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Cell Transplant. 2001;10(3):295-304.

Enhanced survival of porcine neural xenografts in mice lacking CD1d1, but no effect of NK1.1 depletion.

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Wallenberg Neuroscience Center, Lund University, Sweden.


Transplantation of embryonic porcine neurons may restore neurological function in patients with Parkinson's disease, if immunological rejection could be prevented. This study was performed to investigate the role of natural killer cells (NK cells) and NK1.1+ T cells (NK T cells) in the rejection of neural xenografts. A cell suspension was prepared from the ventral mesencephalon of 26-27-day-old pig embryos, and 2 microl was implanted in the right striata of mutant CD1d1 null (CD1.1-/-) mice, NK1.1-depleted mice, and controls. The CD1.1-/- mice are deficient in NK T cells and the antigen-presenting molecule CD1d1. Graft survival and host responses were determined immunohistochemically using markers for dopamine neurons, CD4-, CD8- cells, microglia, and macrophages. At 2 weeks, the grafts were significantly larger in CD1.1-/- mice, 0.09 +/- 0.02 microl (mean +/- SEM), compared with controls, 0.05 +/- 0.01 microl. There was no significant difference between NK1.1-depleted mice, 0.02 +/- 0.01 microl, and controls. At 5 weeks, two grafts were still present in the CD1-/- mice, whereas only scars remained in the controls and in the NK1.1-depleted mice. Immune reactions were strong at 2 weeks and less pronounced at 5 weeks in all groups. Microglial activation was lower in NK-depleted mice than in the controls at 2 weeks. In contrast to organ xenografting, NK1.1+ cells do not seem to be important mediators of the rejection of discordant cellular neural xenografts. However, our results suggest that the antigen-presenting molecule CD1d1 may be involved in the rejection process.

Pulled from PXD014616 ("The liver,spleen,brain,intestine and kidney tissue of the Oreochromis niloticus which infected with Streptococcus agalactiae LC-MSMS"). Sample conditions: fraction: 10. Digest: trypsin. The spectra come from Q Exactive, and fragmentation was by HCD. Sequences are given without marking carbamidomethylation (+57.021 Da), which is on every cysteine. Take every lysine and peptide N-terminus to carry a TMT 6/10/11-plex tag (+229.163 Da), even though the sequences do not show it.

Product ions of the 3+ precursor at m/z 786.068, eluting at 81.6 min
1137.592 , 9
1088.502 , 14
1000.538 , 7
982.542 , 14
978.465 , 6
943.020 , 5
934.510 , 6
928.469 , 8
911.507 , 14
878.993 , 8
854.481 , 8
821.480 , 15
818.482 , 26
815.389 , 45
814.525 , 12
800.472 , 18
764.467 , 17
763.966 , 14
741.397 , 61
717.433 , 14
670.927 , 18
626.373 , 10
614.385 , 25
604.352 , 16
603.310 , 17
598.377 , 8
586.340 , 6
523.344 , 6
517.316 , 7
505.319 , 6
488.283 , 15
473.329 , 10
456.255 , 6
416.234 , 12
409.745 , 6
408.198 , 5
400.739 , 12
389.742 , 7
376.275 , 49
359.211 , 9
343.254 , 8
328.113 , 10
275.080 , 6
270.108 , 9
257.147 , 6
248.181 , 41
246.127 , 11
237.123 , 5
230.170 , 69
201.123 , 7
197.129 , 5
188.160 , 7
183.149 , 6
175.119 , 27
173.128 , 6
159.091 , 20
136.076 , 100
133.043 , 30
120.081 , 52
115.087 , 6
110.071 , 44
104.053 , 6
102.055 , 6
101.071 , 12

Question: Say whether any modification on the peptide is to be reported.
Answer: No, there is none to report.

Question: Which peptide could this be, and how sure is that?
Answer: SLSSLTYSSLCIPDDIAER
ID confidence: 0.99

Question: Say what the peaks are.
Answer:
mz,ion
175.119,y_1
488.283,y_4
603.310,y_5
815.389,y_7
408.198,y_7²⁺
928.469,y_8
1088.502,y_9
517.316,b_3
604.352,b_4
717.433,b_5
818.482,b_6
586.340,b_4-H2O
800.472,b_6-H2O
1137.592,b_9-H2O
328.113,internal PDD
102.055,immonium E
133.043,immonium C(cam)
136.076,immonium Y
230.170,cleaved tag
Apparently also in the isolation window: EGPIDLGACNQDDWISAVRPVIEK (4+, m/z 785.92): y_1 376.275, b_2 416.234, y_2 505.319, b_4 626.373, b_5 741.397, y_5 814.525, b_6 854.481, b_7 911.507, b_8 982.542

[Indexed for MEDLINE]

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